Traders in Long Sutton Market will have to pay for road closure after council refuses to back down
Traders in Long Sutton Market will have to pay for their weekly road closure after advisers refuse to waive the new fees.
South Holland’s district council cabinet had been challenged over its decision to charge traders in Long Sutton £ 8.50 per 10-foot stall, compared to £ 7 for all other markets.
The additional £ 1.50 – opposed by advisers Chris Brewis and Jack Tyrrell – will fund 40-50% of the £ 92 per week cost of closing the road to the market.
Councilor Roger Gambba-Jones, holder of the environmental services portfolio, told Tuesday’s cabinet meeting that the £ 1.50 supplement was “not unreasonable” – and members voted with him to support the plan.
Deputy Chef Nick Worth said: “If you can’t afford a stand for £ 8.50 you probably shouldn’t be there I would suggest.”
Councilor Chris Brewis said the new deal was “patently unfair” to Long Sutton, pointing out that traders only closed the road because council asked them to.
He added, “It has really damaged the reputation of this neighborhood in the Long Sutton and Sutton Bridge area. “
At the meeting, Councilor Gambba-Jones warned that the markets will need to generate more income to help finance their future.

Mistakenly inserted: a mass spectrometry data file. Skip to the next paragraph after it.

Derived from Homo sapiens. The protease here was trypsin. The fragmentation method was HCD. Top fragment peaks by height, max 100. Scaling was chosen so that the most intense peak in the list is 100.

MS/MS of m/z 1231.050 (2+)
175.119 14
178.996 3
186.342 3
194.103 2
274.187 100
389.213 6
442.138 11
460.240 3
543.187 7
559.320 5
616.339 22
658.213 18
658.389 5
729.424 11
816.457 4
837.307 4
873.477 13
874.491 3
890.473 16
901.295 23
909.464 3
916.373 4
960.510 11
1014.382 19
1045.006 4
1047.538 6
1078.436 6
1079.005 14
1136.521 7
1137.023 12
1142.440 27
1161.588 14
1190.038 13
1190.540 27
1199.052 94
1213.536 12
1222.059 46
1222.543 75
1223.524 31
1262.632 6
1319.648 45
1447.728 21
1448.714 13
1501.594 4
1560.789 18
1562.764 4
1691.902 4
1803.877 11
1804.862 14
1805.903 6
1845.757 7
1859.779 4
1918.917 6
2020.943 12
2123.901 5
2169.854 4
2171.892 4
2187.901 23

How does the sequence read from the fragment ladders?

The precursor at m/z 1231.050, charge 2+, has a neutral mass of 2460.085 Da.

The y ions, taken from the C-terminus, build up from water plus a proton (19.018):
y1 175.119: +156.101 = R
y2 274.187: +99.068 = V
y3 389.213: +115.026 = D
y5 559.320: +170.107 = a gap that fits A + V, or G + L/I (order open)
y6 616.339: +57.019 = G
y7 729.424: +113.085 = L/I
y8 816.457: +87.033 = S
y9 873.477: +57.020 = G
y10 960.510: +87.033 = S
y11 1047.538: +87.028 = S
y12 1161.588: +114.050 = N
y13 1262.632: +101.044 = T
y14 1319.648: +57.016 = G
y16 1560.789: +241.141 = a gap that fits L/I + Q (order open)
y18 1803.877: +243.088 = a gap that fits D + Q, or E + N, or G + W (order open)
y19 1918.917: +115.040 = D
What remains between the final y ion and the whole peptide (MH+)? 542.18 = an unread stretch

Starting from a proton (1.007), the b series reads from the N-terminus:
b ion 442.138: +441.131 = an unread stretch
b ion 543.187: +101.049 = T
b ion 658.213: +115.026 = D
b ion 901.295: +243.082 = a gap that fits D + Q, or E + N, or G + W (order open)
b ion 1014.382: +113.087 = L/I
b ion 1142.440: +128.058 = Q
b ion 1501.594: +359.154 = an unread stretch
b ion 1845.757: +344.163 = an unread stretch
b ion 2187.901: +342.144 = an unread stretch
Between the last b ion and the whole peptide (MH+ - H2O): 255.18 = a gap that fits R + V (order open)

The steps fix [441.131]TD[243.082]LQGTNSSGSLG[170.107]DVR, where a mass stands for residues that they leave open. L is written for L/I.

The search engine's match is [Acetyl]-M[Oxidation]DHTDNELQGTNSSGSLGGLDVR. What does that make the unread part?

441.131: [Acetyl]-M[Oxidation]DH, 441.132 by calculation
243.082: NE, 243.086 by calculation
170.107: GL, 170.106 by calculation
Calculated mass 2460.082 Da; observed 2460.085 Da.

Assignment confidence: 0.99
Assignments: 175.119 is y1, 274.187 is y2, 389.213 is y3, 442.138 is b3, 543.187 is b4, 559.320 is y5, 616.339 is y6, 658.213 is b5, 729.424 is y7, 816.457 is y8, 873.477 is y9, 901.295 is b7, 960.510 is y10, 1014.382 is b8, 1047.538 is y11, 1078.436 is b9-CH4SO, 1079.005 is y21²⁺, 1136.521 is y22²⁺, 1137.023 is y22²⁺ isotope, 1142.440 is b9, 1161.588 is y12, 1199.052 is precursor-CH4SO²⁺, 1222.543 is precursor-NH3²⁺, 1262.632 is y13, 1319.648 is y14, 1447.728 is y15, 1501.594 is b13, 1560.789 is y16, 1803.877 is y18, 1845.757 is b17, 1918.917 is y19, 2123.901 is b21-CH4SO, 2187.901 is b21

He said: ‘£ 7 is not a viable number, it is certainly not the kind of figure charged in other markets. “
He added: “We were one of the most generous counsels in this country, compared to others, not to charge market traders during the period of pandemic recovery.”
The council’s new fees – which include reducing prices for Spalding stands from £ 19 to £ 7 – are part of a plan that includes the appointment of a market manager.
Councilor Gambba-Jones added: “If the markets are to prosper, they need investment and those investments have to come from the markets, at least in part. “
He also defended the new online reservation system, amid criticism that it could prevent traders from making late decisions based on weather conditions.
Councilor Gambba-Jones said: “At the end of the day we are not a charity and we are definitely not a place they can turn up when they want to. This is not what we want in a 21st century market.
He said he sees no reason why traders couldn’t show up in the wind and rain and that buyers want to see a cohesive set of stalls – with traders booking in advance online elsewhere.
He added: “It is first and foremost the benefit for the customer. The shopkeeper was the one running things and at the end of the day we are supposed to take care of the customers. “